Cardiol Res
Cardiology Research, ISSN 1923-2829 print, 1923-2837 online, Open Access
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Case Report

Volume 8, Number 6, December 2017, pages 327-330

Postpartum Sudden Cardiac Death After Spontaneous Coronary Artery Dissection in a Patient With Fibromuscular Dysplasia

Tannaz Shojaa, c, Craig Basmanb, Suresh Jaina, b, Aditya Manglaa, b, Zoran Lasica, b

aJamaica Hospital Medical Center, 8900 Van Wyck Expy, Richmond Hill, NY 11418, USA
bLenox Hill Hospital Medical Center, 100 E 77th St, New York, NY 10075, USA
cCorresponding Author: Tannaz Shoja, Jamaica Hospital Medical Center, 8900 Van Wyck Expy, Richmond Hill, NY 11418, USA

Manuscript submitted September 4, 2017, accepted September 12, 2017
Short title: SCD Following SCAD in FMD


Spontaneous coronary artery dissection (SCAD) is a rare entity that can cause acute myocardial infarction and sudden cardiac death (SCD) which often goes unrecognized. We report a case of SCAD in a young postpartum female who presented with sudden cardiac arrest. The patient was managed medically and found to have fibromuscular dysplasia (FMD). After being stabilized in the critical care unit, coronary angiography was performed which showed dissection of the left main artery, intramural hematoma, and the culprit lesion. Further investigation showed dissection of the left vertebral artery which was all consistent with a diagnosis of FMD. The patient was followed as an outpatient and a repeated coronary angiography demonstrated healed dissection site. In conclusion, this case exemplifies that prompt diagnosis along with medical management without the need of coronary artery bypass graft, and percutaneous coronary intervention can improve survival in SCAD.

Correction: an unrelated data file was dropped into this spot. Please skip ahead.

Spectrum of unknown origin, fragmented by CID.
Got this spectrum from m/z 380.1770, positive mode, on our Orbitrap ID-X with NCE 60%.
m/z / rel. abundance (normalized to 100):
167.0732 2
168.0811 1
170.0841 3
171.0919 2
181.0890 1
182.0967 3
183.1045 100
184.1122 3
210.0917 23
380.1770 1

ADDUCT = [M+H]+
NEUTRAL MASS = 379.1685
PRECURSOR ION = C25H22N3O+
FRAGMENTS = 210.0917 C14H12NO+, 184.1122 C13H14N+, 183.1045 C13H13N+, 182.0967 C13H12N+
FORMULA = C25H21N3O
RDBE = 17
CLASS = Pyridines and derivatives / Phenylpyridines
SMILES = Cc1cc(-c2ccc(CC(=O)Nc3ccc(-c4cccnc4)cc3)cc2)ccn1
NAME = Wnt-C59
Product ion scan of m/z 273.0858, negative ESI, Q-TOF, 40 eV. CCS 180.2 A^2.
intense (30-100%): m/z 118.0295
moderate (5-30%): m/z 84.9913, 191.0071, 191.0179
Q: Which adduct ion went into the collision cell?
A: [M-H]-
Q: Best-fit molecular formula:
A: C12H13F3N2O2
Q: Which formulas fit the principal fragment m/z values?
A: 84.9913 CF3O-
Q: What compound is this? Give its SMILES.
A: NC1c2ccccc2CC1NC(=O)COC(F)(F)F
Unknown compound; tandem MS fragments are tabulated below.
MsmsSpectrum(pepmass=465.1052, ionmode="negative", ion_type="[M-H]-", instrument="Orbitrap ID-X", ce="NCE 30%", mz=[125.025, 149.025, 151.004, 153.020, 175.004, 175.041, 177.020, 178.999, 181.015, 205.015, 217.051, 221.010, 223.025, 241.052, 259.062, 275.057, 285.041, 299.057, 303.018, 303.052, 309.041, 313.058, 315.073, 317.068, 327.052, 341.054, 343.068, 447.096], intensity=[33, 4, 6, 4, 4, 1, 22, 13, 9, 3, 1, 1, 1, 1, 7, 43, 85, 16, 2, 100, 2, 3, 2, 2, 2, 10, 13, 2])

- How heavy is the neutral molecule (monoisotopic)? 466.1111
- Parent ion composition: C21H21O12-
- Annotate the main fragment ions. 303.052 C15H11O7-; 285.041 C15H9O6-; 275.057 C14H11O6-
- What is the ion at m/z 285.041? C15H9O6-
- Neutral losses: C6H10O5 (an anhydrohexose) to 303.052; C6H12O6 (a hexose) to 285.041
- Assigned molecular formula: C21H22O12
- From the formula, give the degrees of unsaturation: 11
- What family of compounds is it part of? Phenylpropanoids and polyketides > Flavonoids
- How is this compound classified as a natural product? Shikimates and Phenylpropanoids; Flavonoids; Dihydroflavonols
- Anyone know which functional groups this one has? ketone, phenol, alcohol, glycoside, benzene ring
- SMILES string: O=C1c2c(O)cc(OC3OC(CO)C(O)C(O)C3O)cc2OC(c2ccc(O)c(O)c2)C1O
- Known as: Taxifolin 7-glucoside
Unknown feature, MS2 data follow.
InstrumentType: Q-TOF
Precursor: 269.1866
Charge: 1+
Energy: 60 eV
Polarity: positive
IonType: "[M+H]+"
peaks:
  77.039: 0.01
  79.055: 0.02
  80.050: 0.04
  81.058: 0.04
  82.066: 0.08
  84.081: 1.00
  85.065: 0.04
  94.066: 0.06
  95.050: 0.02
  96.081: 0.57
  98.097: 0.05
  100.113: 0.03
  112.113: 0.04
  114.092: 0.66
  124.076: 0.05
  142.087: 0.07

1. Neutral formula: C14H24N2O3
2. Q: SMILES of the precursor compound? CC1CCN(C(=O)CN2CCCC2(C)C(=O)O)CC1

Keywords: Spontaneous coronary artery dissection; Cardiac arrest; Fibromuscular dysplasia; Postpartum


We report a case of spontaneous coronary artery dissection (SCAD) presenting as sudden cardiac death (SCD) in a 38-year-old, 2 weeks postpartum female. Cardiac catheterization revealed an ulcerated plaque with suspicion for intramural hematoma in the mid-segment of the left main coronary artery, consistent with SCAD. This case poses several interesting clinical decision-making obstacles, including management of left main SCAD with a large minimal lumen cross-sectional area (CSA) on intravascular ultrasound (IVUS) in true lumen, further diagnostic workup for fibromuscular dysplasia (FMD) and the need for implantable cardioverter defibrillator (ICD) implantation in patients that present with SCD in presence of SCAD.

Case Report▴Top 

A 38-year-old female 2 weeks postpartum from an uncomplicated fourth pregnancy presented to the emergency room with cardiac arrest. The arrest occurred while the patient was breast-feeding her newborn and was witnessed by her husband. Cardiopulmonary resuscitation was immediately initiated by her husband, and was found to be in ventricular-tachycardia when the EMS arrived. She was defibrillated several times, intubated in the field and regained a pulse on arrival to the emergency room.